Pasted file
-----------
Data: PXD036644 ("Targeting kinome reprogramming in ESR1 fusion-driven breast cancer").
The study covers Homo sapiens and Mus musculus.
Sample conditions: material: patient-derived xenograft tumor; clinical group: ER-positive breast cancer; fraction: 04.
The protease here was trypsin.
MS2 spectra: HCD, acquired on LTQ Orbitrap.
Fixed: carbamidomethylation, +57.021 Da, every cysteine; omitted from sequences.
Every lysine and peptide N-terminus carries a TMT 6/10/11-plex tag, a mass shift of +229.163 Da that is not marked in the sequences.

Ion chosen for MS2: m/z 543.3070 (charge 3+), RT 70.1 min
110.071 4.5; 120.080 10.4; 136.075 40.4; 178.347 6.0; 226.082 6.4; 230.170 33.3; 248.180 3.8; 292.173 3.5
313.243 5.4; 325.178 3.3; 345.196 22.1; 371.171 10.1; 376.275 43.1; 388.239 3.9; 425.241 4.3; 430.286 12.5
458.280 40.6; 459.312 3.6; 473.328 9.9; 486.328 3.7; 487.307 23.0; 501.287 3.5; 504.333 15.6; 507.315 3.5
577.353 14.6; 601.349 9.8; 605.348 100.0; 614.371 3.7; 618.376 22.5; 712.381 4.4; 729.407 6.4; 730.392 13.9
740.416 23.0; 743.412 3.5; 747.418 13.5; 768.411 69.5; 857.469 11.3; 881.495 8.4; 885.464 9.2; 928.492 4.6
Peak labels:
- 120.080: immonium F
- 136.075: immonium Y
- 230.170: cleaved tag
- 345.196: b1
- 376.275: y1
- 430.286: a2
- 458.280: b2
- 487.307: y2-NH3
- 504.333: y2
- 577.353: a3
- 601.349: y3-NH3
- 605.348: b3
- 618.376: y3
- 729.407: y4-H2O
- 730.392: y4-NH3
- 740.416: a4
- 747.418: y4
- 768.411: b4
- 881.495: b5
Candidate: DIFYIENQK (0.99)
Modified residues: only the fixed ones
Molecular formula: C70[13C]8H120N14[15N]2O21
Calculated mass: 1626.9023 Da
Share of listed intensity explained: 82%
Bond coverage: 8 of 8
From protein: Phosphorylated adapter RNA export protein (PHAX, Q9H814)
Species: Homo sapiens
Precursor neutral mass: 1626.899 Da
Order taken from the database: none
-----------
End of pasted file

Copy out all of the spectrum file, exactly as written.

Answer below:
Data: PXD036644 ("Targeting kinome reprogramming in ESR1 fusion-driven breast cancer").
The study covers Homo sapiens and Mus musculus.
Sample conditions: material: patient-derived xenograft tumor; clinical group: ER-positive breast cancer; fraction: 04.
The protease here was trypsin.
MS2 spectra: HCD, acquired on LTQ Orbitrap.
Fixed: carbamidomethylation, +57.021 Da, every cysteine; omitted from sequences.
Every lysine and peptide N-terminus carries a TMT 6/10/11-plex tag, a mass shift of +229.163 Da that is not marked in the sequences.

Ion chosen for MS2: m/z 543.3070 (charge 3+), RT 70.1 min
110.071 4.5; 120.080 10.4; 136.075 40.4; 178.347 6.0; 226.082 6.4; 230.170 33.3; 248.180 3.8; 292.173 3.5
313.243 5.4; 325.178 3.3; 345.196 22.1; 371.171 10.1; 376.275 43.1; 388.239 3.9; 425.241 4.3; 430.286 12.5
458.280 40.6; 459.312 3.6; 473.328 9.9; 486.328 3.7; 487.307 23.0; 501.287 3.5; 504.333 15.6; 507.315 3.5
577.353 14.6; 601.349 9.8; 605.348 100.0; 614.371 3.7; 618.376 22.5; 712.381 4.4; 729.407 6.4; 730.392 13.9
740.416 23.0; 743.412 3.5; 747.418 13.5; 768.411 69.5; 857.469 11.3; 881.495 8.4; 885.464 9.2; 928.492 4.6
Peak labels:
- 120.080: immonium F
- 136.075: immonium Y
- 230.170: cleaved tag
- 345.196: b1
- 376.275: y1
- 430.286: a2
- 458.280: b2
- 487.307: y2-NH3
- 504.333: y2
- 577.353: a3
- 601.349: y3-NH3
- 605.348: b3
- 618.376: y3
- 729.407: y4-H2O
- 730.392: y4-NH3
- 740.416: a4
- 747.418: y4
- 768.411: b4
- 881.495: b5
Candidate: DIFYIENQK (0.99)
Modified residues: only the fixed ones
Molecular formula: C70[13C]8H120N14[15N]2O21
Calculated mass: 1626.9023 Da
Share of listed intensity explained: 82%
Bond coverage: 8 of 8
From protein: Phosphorylated adapter RNA export protein (PHAX, Q9H814)
Species: Homo sapiens
Precursor neutral mass: 1626.899 Da
Order taken from the database: none